On the way home we stop at a ceramic cave to hear all about a local pottery business, the owner of which is the seventh consecutive son to be running it. One of the the artists demonstrates how to mould a vase using ancient Hedi techniques and then one of the girls from our group gives it a crack, much to everyone’s entertainment.
Back at the hotel we have a few hours turn around before a group of us head out to local dance performance, also in a cave. Having suffered many quiet weekends in effort to save for this trip I embrace the chance to get out the lippy. We pay 140 lira (about AU $80) for two to three hours of dance performances and a three course meal, all alcohol included. And what a night! The setting is in a mini indoor amphitheatre with the seating partitioned into four sections, ours being the rowdiest by a long shot. When we arrive the cold dips and breads are there waiting for us. I am learning that budgeting tummy space is a real skill and one that I am not very good at. There is just so much yum stuff in front of me that I nearly fill up on the entree. Our table is also blessed with a bottle of red and white wine, and did I mention that there are only three people per table? Coupled with quite a few cherry vodkas, lemonade vodkas and orange vodkas my limbs are twitching in their angst to get on the dance floor. I have ordered roast lamb for the main course. It comes with no trimmings, just a big chunk of meat next to some rice. This is quite normal. It’s nice but due to the budgeting issues I am unable to finish it all. As we are eating, drinking and carrying on like typical young tourists, we are treated to a number of Turkish dance performances. There are four male and four female dancers. They perform about six different dances throughout the night, each one requiring a costume change. We are all amazed at what they can do, especially the men who seem to have endless energy supplies.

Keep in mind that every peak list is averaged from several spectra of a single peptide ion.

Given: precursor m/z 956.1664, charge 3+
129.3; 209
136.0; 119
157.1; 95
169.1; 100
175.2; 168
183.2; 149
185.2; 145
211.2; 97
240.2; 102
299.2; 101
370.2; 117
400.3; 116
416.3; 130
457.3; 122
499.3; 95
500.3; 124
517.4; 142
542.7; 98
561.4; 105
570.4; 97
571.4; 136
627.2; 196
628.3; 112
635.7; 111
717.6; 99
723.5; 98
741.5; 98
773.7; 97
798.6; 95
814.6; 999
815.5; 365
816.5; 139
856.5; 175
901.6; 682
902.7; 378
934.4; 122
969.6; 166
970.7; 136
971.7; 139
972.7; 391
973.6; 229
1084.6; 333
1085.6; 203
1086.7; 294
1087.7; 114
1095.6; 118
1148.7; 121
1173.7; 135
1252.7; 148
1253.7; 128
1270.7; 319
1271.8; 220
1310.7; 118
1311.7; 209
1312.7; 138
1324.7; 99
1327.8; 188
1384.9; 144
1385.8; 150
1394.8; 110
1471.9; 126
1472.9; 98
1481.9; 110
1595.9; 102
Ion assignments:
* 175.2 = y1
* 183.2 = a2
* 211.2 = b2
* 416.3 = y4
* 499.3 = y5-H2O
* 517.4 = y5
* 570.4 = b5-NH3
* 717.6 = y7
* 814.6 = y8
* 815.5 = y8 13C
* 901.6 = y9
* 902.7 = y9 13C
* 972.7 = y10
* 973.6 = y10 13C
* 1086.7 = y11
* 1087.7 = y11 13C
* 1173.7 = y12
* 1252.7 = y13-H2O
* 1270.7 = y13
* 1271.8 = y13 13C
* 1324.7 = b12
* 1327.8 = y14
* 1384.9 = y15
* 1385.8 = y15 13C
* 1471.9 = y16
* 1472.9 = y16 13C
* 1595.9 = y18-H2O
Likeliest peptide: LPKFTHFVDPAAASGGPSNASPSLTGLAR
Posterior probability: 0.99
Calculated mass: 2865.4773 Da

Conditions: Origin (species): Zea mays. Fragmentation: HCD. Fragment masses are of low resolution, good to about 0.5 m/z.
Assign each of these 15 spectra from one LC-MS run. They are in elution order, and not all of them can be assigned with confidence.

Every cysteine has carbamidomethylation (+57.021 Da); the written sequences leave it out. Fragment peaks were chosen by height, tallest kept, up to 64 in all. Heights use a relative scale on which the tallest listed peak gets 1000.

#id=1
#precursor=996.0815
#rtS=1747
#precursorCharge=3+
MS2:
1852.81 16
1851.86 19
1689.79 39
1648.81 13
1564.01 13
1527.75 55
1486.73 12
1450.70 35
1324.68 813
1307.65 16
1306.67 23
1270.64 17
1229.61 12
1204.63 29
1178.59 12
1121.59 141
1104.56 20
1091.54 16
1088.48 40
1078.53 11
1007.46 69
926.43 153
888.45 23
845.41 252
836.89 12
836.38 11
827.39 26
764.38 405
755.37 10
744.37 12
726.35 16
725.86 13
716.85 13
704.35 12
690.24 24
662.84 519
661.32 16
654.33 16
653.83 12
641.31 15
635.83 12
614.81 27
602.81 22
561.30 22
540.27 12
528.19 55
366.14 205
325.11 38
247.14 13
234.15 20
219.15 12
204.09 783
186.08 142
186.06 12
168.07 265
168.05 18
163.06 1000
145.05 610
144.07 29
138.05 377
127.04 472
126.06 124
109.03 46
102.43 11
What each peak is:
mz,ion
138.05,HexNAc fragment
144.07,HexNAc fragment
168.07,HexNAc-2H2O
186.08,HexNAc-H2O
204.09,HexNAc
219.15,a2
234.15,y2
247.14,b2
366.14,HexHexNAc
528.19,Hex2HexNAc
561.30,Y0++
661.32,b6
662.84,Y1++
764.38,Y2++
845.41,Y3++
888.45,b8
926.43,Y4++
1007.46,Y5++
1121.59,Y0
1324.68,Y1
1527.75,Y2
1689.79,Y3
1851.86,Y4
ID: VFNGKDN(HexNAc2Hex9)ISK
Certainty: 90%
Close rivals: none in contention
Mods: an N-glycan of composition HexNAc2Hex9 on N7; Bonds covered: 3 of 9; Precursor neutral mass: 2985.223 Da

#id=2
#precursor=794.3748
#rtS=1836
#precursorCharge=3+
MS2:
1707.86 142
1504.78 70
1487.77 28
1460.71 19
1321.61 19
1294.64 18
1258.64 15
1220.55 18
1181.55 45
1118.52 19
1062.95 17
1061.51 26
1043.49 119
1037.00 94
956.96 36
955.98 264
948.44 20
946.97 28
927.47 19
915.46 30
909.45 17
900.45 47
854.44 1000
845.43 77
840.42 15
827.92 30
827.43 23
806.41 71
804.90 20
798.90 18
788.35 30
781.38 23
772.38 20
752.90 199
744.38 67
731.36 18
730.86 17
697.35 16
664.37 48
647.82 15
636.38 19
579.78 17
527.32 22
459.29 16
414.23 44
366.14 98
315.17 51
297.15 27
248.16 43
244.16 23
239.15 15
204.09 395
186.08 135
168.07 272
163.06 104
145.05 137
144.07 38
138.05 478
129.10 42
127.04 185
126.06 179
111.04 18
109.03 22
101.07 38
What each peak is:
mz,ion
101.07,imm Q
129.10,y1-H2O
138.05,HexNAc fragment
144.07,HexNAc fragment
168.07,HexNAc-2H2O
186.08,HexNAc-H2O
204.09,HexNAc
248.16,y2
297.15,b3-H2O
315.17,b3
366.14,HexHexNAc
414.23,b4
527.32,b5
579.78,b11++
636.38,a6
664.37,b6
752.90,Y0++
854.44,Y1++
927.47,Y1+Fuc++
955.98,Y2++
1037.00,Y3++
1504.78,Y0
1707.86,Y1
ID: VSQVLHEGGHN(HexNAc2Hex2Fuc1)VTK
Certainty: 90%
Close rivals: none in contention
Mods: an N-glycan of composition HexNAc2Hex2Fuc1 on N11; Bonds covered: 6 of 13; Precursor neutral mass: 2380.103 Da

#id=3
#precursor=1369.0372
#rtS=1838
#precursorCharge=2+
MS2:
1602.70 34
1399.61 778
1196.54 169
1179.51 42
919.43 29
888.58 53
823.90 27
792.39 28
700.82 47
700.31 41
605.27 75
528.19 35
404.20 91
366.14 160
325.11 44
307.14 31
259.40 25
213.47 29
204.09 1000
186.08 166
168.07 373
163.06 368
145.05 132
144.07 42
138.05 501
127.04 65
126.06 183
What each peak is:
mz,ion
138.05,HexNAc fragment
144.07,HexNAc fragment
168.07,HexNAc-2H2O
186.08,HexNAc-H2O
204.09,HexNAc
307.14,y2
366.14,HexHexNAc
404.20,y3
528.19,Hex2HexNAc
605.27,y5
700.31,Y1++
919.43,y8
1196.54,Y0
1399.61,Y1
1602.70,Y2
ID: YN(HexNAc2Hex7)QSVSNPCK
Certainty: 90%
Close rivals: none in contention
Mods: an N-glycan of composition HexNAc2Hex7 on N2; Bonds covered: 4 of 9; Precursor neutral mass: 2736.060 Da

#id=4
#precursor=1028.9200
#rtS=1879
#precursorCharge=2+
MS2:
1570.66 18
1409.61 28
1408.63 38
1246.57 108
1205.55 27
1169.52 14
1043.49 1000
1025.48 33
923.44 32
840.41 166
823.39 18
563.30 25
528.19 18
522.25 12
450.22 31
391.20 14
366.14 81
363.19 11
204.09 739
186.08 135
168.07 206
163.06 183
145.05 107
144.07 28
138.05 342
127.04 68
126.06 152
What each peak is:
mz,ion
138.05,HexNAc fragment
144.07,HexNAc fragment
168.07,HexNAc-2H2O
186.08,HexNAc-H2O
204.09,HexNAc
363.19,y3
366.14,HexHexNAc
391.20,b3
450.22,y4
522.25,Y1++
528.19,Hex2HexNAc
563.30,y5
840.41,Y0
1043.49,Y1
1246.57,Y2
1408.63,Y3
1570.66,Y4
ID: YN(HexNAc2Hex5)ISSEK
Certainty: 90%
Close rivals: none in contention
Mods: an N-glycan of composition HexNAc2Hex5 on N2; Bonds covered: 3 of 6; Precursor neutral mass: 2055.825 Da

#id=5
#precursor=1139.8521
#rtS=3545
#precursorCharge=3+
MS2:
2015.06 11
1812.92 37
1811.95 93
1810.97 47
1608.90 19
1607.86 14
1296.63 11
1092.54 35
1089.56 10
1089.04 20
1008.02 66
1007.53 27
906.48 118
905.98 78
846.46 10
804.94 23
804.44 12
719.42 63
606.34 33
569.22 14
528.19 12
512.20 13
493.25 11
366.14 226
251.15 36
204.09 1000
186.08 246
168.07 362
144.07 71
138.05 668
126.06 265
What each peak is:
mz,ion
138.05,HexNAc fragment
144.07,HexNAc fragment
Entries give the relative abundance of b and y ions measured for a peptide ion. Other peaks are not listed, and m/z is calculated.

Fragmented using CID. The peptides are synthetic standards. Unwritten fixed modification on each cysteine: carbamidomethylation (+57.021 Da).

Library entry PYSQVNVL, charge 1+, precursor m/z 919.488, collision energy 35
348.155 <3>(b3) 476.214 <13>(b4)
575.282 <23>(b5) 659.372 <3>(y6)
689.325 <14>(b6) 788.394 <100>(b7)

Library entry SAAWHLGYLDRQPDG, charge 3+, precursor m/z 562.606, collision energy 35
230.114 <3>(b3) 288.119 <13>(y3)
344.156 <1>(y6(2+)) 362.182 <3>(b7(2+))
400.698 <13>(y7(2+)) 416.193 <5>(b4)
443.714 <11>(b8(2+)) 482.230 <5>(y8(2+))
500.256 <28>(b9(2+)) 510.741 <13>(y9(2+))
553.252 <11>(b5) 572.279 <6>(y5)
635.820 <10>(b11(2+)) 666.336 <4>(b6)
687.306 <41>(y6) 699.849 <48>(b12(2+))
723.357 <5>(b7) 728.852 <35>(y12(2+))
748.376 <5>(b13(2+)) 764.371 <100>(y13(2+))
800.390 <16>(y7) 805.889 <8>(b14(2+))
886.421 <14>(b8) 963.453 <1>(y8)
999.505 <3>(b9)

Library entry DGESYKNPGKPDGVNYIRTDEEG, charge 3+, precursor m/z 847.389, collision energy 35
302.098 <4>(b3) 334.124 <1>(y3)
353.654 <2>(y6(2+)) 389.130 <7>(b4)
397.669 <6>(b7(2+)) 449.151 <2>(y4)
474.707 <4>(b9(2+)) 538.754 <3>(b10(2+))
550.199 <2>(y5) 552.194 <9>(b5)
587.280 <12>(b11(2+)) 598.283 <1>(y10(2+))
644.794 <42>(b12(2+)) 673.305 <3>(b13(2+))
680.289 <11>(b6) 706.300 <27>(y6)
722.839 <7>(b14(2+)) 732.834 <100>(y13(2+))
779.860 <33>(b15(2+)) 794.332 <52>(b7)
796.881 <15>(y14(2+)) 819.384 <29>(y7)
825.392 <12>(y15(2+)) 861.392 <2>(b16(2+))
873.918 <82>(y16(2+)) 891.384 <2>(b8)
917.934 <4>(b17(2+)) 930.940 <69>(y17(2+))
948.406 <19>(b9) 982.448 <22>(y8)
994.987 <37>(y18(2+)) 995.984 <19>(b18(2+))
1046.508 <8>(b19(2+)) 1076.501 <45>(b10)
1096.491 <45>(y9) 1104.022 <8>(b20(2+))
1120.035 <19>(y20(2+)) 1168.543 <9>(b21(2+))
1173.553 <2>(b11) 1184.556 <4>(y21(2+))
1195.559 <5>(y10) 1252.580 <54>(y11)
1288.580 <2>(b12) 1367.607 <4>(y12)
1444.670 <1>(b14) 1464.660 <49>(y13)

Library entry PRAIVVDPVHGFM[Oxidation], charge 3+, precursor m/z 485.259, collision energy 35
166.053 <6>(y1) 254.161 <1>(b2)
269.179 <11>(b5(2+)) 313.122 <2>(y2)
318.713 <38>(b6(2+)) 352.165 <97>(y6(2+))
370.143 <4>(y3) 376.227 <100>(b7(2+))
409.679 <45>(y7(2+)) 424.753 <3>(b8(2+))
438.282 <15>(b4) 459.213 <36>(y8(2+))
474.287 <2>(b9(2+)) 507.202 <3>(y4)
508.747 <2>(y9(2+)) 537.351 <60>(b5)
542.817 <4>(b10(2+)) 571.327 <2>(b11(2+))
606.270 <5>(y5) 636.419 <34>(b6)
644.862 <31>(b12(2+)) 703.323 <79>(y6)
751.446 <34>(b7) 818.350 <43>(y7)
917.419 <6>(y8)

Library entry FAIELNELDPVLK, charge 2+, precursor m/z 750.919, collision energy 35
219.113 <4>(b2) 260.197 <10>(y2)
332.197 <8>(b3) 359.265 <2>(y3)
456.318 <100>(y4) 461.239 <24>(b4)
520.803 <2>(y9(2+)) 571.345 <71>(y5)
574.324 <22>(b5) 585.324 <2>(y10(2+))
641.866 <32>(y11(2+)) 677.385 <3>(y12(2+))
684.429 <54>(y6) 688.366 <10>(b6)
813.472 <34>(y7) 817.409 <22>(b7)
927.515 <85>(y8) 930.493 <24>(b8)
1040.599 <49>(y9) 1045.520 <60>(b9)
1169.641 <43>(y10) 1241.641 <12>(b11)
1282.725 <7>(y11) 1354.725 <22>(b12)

Early on in the piece, much to our delight, one of the girls in our group, Julie, is invited to the dance floor (Shaggy had warned us this might happen) by one of the male dancers. She takes it in her stride and sashays her long limbs and little black dress around the floor with under-stated confidence and style, making her one hell of a crowd pleaser.
After the group dances, and much to Shaggy’s delight, a belly dancer takes the floor. And wow. Just wow. She takes sexy to new levels, but even that seems like an understatement. We are all captivated with her performance. Near the end she takes eight people from the audience to dance with; male and female, young and old. A 70 year old Asian man delights the crowd with his efforts. Julie is selected among this group again and ends the performance with the belly dancer doing the splits in the middle of the floor. She absolutely nails it and the crowd, mostly us, goes crazy for both of them.
The belly dancer exits and after a collective “bottoms up!” our group is on the floor in the same breath. Although I would have been happy to dance to any kind of music, Shaggy takes control of the sound system and soon everyone is busting out their trademark moves to terrible top 40 dance floor anthems, that we all love to hate when we’re sober, but secretly love when we’re not.
The party continues on the bus. After a failed attempt at doing the worm down the aisle, I am content showing off my swimming strokes while I’m down there (because what other moves can you do on the floor of a bus?).
Going “quietly” back into the hotel we are already hating the 4:30am wake up call for hot air ballooning tomorrow.